If you are a designer with experience in trails, you’ve probably heard plenty of the following terms outside of the common “multi-use trail,” including: multi-use path, bike path, bike trail, walkway, pathway, byway, greenway, linear park, dirtway, access trail, and more!
So what do they all mean, and which one is right for your project? Take a look for a quick comparison and overview of byways, greenways and a relatively new term - DIRTways.
A byway is a lesser used route or path not following the major roads. Some byways are scenic or National Byways, while others have historic significance. Generally speaking, byways are traveled by vehicles and not by foot. Byways take travelers off of the beaten path (literally) and usually into more rural areas. Because byways are not exposed to the heavy traffic of main roads, they take a long time to develop signs of wear and tear. While many byways are paved asphalt, some are simple dirt or gravel roads.
Greenways are becoming a popular type of path in urban and rural areas around the country. They are designed to be linear, multi-purpose trail systems that maintain and foster nearby vegetation. Greenway paths, particularly in more rural areas, can be composed of just dirt and grass - no paving or hardscape material required.
In urban greenspace design, there are usually paved areas to create walkable spaces and encourage alternative transportation (via foot and bicycle). These greenways have a function similar to parks, though more linear in design. The pavement material specified for this type of project depends on expected use. If cyclists will be the primary users of the greenway, for example, a loose gravel or crushed stone path likely won’t be the suitable material choices.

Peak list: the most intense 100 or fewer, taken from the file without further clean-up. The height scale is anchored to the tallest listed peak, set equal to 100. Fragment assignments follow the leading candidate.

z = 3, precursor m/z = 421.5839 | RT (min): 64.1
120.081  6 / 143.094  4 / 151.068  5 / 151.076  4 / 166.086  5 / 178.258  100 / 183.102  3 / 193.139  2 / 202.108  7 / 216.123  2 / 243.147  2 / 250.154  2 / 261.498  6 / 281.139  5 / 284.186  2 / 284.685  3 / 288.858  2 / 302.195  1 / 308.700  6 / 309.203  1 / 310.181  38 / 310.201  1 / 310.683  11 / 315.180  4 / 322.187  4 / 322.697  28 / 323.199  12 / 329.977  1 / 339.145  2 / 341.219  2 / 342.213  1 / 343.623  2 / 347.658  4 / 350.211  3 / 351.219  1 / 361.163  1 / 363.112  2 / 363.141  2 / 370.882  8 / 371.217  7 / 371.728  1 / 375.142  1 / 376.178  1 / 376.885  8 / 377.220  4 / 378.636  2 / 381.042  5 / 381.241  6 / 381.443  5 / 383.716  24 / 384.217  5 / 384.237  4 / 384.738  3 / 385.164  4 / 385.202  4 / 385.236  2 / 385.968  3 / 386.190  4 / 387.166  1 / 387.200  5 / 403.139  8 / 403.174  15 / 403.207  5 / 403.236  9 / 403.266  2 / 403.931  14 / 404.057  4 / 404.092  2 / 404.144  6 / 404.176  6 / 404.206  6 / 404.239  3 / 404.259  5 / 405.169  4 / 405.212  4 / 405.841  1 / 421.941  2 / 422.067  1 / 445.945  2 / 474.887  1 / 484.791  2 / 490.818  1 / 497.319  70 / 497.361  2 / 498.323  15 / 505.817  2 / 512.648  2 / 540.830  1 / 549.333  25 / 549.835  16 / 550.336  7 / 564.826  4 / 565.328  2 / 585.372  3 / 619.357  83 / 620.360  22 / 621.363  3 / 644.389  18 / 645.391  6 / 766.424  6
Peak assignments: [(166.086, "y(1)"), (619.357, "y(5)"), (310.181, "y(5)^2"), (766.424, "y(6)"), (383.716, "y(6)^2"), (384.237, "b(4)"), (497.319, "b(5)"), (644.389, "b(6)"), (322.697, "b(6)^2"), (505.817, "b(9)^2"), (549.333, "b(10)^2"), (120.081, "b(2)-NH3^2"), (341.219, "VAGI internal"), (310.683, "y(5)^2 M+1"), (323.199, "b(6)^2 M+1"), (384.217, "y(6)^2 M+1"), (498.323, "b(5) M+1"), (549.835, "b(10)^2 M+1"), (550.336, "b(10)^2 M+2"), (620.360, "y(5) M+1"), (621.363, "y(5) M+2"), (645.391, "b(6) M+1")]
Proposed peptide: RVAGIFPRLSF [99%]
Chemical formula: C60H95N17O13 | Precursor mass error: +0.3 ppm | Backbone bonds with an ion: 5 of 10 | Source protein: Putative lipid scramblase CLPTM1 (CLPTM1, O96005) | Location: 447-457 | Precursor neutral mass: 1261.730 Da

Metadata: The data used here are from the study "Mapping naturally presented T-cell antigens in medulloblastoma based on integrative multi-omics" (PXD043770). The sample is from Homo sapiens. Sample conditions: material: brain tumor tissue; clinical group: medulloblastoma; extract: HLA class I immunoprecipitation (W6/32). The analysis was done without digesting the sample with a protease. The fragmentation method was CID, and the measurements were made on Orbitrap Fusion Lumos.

Mecklenburg County’s Park & Recreation Department in North Carolina has a surface type on its greenway spaces that they refer to as DIRTways. DIRTways are almost like a combination of byways, greenways and large, flat rocks used as stepping stones. DIRTways are precisely what they sound like: unpaved trails, traversed by pedestrians and are often only accessible on foot.
A paved greenway may take several years to design, gain proper funding, contract and develop – so DIRTways allow public access and enjoyment of the space in the meantime. They’re rugged and generally not recommended for use for things like strollers and roller blades. DIRTways are meant only as temporary trails — some kind of paving, eventually, is recommended - apart from the most rural of areas.
What did we miss?! If you have other trail-related terminology to share, we'd love to hear it. Feel free to include in the comments section below.